Rashi: The midrashic explanation is that HKBH said, “Bring an atonement for
Me for having reduced the moon.
Maharal: The notion of Hashem requiring atonement, and that such atonement
would be achieved through a korban, has spawned animated discussion.
Explanations have been offered – some poor, some adequate but not
The fuller citation2 has the moon complaining to Hashem that two
kings cannot share a single crown. Hashem responds by telling the moon that
if this is the case, she ought to reduce herself and solve the problem. The
apparent injustice requires expiation through a korban; that is the function
of the Musaf chatas of our pasuk.
The two luminaries were created with a single command – “Let there be
luminaries!” 3 Creating radically different things at the same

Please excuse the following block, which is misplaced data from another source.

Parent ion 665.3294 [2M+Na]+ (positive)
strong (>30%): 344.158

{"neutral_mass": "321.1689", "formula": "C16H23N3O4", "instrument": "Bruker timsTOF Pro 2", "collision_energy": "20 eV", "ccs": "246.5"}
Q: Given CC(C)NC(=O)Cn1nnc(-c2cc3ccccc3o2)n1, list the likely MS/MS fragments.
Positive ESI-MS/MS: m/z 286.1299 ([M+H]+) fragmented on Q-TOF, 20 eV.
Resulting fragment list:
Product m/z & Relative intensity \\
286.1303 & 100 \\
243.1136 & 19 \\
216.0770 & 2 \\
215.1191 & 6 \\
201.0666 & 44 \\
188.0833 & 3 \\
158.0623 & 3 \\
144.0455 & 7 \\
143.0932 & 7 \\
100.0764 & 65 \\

time with a single command can make perfect sense. Each created thing has
its own role, its own specialness that another does not possess. This makes
each thing the “king” of its own bailiwick. By first grouping the luminaries
together, Hashem implies that each of them was equally important, but only a
part of the fullness of the concept of heavenly illumination. They would
have to share the postion, each being a co-regent. The moon complained
that this would simply not work. The very nature of kingship is to unite
the realm. Only a single king can take all his subjects and turn them into a
single nation. In the imperfect world of imperfect people, a shared reign
is not practical.
Hashem responds by telling the moon that it was correct, and would have to